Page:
Politicians will have a little less chance of spreading misinformation, thanks to a new website from a group of techies frustrated at being misled in the run-up to up to the US mid-term elections.
Truthy.indiana.edu combines data mining, social network analysis and crowdsourcing to winkle out deceptive tactics and misinformation.
It combs through thousands of tweets per hour, then uses an algorithm to sort them into ‘memes’. The memes are then inserted into the Twitter API to find out just where they originated.
“When we identify a trend we go back and examine how it was started, where the main injection points were, and any associated memes,” said Filippo Menczer, associate professor of computer science and informatics at Indiana University.
“When we drill down we’ll be able to see statistics and visualizations relating to tweets that mention the meme and basically reconstruct its history.”
Menczer got the idea for the Truthy website after hearing researchers from Wellesley College speak earlier this year about a Twitter bomb campaign conducted by the conservative group American Future Fund against Martha Coakley, a democrat who lost the Massachusetts senatorial seat.
Republican challenger Scott Brown won the seat after AFF set up nine Twitter accounts in the early hours before the election – and sent out 929 tweets in two hours before Twitter realized it was spam. By then, the messages had reached 60,000 people.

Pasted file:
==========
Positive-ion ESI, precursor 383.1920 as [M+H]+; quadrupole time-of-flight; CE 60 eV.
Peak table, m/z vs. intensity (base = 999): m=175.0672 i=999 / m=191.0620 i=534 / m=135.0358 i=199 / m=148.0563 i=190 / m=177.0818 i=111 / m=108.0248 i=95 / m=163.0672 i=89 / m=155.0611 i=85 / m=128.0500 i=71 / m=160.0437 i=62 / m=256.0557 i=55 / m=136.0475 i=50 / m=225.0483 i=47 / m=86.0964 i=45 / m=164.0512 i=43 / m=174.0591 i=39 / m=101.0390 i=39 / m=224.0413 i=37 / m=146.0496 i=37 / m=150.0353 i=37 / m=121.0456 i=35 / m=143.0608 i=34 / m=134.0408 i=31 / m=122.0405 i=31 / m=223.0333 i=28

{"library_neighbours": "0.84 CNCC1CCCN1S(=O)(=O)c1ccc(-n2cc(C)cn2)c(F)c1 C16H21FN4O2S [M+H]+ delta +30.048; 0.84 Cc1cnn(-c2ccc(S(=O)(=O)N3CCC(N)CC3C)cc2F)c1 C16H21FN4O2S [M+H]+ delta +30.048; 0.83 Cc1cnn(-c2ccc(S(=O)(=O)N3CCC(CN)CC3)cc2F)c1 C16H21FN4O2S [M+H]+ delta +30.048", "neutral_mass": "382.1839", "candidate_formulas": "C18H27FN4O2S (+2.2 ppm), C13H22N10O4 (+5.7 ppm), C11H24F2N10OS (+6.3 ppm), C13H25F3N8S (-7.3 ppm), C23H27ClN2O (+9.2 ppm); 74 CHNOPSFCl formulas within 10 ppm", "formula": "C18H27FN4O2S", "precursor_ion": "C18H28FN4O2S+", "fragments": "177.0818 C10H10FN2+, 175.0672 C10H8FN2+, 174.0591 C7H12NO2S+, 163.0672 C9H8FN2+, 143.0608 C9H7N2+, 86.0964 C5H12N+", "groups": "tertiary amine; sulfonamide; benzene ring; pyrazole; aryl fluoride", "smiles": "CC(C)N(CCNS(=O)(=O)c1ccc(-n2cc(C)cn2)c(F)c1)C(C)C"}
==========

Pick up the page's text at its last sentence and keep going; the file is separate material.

Menczer says that because search engines now include Twitter trends in search results, an astroturfing campaign – where PR is disguised as spontaneous comment – can jack up a result’s ranking on Google.
“One of the concerns about social media is that people are being manipulated without realizing it, because a meme can be given instant global popularity by a high search engine ranking, in turn perpetuating the falsehood,” Menczer said.
And this tool might – just might – shed light on a finding from voter registration campaign group Headcount, published this week. Its survey of social media sites found that Republican election candidates have four times as many Facebook fans as their Democratic rivals.
“Social media activity is a great barometer of people’s passions,” says executive director Andy Bernstein.. “But four or five times bigger?”
Recently, TechEye revealed that the Number 10 Downing Street Twitter account was artificially bumping up the number of its Twitter followers.